More recently in November, crypto faced another big scandal as crypto exchange FTX crashed as users rushed to withdraw funds over news that the exchange’s funds have been invested in riskier assets. One triggering factor was another crypto exchange Binance’s decision to sell about $580 million worth of FTX’s FTT tokens, following the news. Soon, FTX found it had no more money to provide customers as it went into a liquidity crisis. 

According to a Reuters report, Sam Bankman-Fried secretly used $10 billion in customer funds, an action that had been explicitly barred in FTX’s terms of use, to pay for some of his other projects. Handout photo provided to Reuters.

In a year that saw crypto investors lose about $2 trillion since the industry’s 2021 peak, CNBC wrote, “If this is indeed the future of finance, it’s looking rather bleak. Crypto was supposed to bring transparency. Transactions on the blockchain could all be tracked. We didn’t need centralized institutions – banks – because we had digital ledgers to serve as the single source of truth. That narrative is gone.”

Crypto’s loss leads to gamers’ gain

Meanwhile, PC gamers get to celebrate a little as prices of GPUs go down as crypto plummets. Gamers have long had to compete with cryptocurrency operations that make use of GPUs to mine. But as mining profits declined, it would appear that GPUs now have one type of customer to serve again. 

In September, Ethereum, the second most popular crypto next to Bitcoin, also shifted from a proof-of-work system to a proof-of-stake concept, which doesn’t use GPUs, further lessening the value of GPUs in the crypto scene. 

Major acquisitions

Amazon acquired robo-vacuum Roomba in August, triggering fears that Amazon is out not just to clean your house but to map every room in it. 

In July, Sony bought gaming company Bungie, which made Halo, which is forever tied to Sony rival Microsoft and its Xbox console. Halo was an exclusive to the original Xbox launched in 2001, and was incredibly crucial to Microsoft’s entry into the gaming market.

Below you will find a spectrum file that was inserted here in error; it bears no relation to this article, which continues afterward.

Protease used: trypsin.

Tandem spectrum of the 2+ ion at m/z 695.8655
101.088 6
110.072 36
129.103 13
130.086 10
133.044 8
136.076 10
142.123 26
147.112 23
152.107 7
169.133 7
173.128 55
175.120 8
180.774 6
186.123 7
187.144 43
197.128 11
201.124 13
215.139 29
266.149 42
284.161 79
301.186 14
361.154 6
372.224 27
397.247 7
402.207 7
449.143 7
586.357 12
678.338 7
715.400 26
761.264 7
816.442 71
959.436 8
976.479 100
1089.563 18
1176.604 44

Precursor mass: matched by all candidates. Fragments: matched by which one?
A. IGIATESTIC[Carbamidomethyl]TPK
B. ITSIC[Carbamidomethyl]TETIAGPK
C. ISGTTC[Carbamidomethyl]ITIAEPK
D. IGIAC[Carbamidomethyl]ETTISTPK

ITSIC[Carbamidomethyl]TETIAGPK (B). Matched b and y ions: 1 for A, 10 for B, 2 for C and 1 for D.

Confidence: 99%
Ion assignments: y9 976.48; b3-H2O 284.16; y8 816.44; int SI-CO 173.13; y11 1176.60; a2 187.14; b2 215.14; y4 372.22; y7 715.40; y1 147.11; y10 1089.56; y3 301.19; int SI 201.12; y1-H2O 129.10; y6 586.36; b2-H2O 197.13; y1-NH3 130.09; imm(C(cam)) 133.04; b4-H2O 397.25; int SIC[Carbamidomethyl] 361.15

Earlier in January, Microsoft had announced it would be buying gaming mega-company Activision Blizzard, which owns many huge franchises, the biggest of which is Call of Duty. Sony protested, saying it would be anti-competitive. At the time of writing, Microsoft has put forward an offer to give Sony a 10-year contract with Call of Duty games to counter antitrust probes. 

In another bit of Sony news, the company partnered with fellow Japanese firm Honda to produce electric vehicles by 2025, with the option of having PlayStations built into the cars. 

AI advances

AI’s ability to dabble in the distinctly human provinces of painting and creating visual art has been limited until this year when an AI program called Midjourney made headlines. An image produced by the software won first place at the Colorado State Fair, as seen in the Instagram embed below, in August 2022. The win caused controversy, stirring arguments on whether what the software created was art, and what the moment would mean for human artists who invest time and effort to hone their craft, and do it for a living. 

In June, another program called DALL-E 2 also made a splash making the first ever cover done by AI for Cosmopolitan magazine. In the same month, Google engineer Blake Lemoine, claimed that one of the company’s AI technologies, LaMDA, has gained sentience, publishing a transcript of their conversation where the AI was able to seemingly explain complex human topics. 

In October, a music trade group in the US argued that AI tools being trained on copyrighted music to create music is a case of infringement, and threatens musicians’ livelihood as well. 

On the other hand, James Earl Jones, the original voice of Darth Vader, signed off on having his voice used for future Darth Vader performances using AI-crafted voice performances powered by archival Vader recordings of Jones. 

EU’s Digital Services Act

The EU approved the Digital Services Act, seen as landmark legislation in regulating social media platforms. It seeks to levy platforms that fail to act on illegal content with a fine of up to 6% of a company’s annual global revenues, while repeated violations could see them banned from the EU. – Rappler.com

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Gelo Gonzales

Gelo Gonzales is Rappler’s technology editor. He covers consumer electronics, social media, emerging tech, and video games.